The Role of the Spirit in Mark's Narrative : an exegetical narrative examination with special attention to Mark's prologue
MetadataShow full item record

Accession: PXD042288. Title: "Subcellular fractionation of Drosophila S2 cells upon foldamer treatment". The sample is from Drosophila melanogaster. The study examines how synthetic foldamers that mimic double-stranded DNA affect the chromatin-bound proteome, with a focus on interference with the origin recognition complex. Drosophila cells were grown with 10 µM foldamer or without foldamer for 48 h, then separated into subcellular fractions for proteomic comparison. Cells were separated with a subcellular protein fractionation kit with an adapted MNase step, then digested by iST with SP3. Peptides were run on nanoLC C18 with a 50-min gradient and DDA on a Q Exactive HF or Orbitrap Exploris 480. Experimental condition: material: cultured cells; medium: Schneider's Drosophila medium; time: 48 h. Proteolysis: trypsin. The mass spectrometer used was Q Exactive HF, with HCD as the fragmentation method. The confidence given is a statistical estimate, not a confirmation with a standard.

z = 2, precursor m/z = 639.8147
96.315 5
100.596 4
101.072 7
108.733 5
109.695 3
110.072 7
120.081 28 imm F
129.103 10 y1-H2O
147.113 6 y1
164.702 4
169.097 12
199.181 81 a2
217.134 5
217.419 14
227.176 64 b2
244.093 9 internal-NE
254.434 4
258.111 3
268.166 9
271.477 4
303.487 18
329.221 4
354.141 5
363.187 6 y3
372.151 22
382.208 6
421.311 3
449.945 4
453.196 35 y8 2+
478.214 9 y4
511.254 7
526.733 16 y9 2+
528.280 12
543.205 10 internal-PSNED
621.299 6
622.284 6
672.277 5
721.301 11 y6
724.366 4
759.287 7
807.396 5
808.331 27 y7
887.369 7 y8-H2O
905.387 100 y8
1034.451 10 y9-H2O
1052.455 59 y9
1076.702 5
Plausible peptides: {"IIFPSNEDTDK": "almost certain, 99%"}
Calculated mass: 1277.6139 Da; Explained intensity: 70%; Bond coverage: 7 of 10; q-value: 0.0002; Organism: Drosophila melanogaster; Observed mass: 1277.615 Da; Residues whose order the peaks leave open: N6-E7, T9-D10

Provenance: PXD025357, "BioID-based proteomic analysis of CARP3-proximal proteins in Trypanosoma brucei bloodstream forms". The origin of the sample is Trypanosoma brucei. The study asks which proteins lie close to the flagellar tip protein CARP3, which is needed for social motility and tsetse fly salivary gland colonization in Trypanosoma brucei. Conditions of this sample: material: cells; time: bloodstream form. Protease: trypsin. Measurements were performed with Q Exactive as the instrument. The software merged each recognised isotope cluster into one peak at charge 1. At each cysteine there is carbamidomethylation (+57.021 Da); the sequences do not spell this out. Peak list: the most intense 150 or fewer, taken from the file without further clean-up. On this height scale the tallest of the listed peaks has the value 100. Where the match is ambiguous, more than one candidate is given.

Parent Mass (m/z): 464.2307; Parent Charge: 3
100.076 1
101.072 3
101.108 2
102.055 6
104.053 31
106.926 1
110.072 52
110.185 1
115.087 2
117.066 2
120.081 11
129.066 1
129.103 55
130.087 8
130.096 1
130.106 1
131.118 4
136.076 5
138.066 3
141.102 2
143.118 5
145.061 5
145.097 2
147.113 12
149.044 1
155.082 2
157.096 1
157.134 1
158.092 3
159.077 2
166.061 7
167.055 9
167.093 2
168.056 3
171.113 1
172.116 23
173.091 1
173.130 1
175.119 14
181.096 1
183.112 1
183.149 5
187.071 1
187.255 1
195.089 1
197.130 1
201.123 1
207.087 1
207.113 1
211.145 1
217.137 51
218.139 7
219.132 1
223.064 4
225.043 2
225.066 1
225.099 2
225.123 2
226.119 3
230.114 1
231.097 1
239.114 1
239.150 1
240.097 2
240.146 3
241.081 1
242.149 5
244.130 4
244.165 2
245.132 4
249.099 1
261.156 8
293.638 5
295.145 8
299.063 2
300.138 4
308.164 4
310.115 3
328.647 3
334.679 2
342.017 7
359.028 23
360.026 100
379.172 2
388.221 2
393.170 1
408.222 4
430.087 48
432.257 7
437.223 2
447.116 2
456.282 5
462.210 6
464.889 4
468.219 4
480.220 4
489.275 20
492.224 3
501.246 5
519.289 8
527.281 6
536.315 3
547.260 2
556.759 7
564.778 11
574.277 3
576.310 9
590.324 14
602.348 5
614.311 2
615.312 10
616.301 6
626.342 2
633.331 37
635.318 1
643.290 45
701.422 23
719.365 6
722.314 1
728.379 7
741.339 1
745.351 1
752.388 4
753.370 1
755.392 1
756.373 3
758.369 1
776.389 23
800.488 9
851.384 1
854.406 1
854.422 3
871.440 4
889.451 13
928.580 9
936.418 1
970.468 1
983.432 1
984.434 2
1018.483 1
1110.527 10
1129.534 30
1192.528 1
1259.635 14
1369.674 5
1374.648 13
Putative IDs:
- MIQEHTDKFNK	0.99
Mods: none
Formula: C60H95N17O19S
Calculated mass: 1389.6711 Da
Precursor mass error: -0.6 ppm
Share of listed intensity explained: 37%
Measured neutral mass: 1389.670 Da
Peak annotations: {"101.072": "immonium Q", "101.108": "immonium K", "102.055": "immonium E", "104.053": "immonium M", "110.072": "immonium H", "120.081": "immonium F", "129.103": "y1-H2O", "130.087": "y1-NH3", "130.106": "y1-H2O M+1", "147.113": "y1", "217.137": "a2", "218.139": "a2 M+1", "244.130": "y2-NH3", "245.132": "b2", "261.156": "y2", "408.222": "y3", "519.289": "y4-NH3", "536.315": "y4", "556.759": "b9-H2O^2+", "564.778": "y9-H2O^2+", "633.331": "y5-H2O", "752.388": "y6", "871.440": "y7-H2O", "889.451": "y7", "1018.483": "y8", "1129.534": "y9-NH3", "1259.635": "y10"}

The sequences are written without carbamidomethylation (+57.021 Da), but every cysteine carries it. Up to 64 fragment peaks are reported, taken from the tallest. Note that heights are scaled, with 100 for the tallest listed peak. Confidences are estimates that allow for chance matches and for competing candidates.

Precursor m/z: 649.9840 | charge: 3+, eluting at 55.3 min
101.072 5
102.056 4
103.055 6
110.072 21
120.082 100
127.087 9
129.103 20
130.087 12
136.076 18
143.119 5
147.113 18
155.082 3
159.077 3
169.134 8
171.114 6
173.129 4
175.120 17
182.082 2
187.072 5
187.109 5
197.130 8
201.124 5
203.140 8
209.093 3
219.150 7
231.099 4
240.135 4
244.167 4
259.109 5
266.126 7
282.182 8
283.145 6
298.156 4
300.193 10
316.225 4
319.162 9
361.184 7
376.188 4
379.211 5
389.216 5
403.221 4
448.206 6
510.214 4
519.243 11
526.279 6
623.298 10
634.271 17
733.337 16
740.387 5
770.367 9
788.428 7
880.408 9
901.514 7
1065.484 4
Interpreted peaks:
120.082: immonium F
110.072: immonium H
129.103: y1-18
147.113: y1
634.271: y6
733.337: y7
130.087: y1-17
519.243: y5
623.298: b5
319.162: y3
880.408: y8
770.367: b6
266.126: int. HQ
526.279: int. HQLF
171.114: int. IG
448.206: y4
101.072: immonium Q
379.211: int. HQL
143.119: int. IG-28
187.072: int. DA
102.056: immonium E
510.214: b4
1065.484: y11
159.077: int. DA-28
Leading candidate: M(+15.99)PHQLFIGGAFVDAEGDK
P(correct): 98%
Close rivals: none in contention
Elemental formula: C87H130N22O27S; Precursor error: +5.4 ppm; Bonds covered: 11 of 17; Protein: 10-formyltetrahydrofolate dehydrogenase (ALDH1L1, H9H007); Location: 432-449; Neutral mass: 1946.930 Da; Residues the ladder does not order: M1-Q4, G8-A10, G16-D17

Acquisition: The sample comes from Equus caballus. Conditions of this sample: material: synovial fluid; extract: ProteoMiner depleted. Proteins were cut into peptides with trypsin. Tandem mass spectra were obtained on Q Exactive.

This thesis investigates the role of the Holy Spirit in the narrative of the Gospel of Mark by exegetically analyzing the six mentions of the Spirit in Mark and using tools of narrative criticism. Special attention is given to Mark’s prologue by studying its content, length, and function in relation to the rest of the narrative. The Greek word for spirit is also reviewed in detail to provide a better understanding of its use in the Markan gospel. Even though the analysis of Mark’s mentions of the Holy Spirit concentrates on the pericopes where the Spirit is found, this does not lose sight to the rest of the Markan story. This thesis attempts to prove the centrality of the Spirit to Mark’s narrative which, among other things, focuses on the arrival of God’s ruling happening in two stages and resulting in multiple conflicts. The author of Mark sets his story in the context of a new eschatological time being inaugurated in the life and ministry of Jesus. As this thesis tries to demonstrate, the Spirit is revealed as essential to the validation of Jesus’ identity and the fulfillment of his mission, which after his departure was to be continued by his followers, empowered by the same Spirit.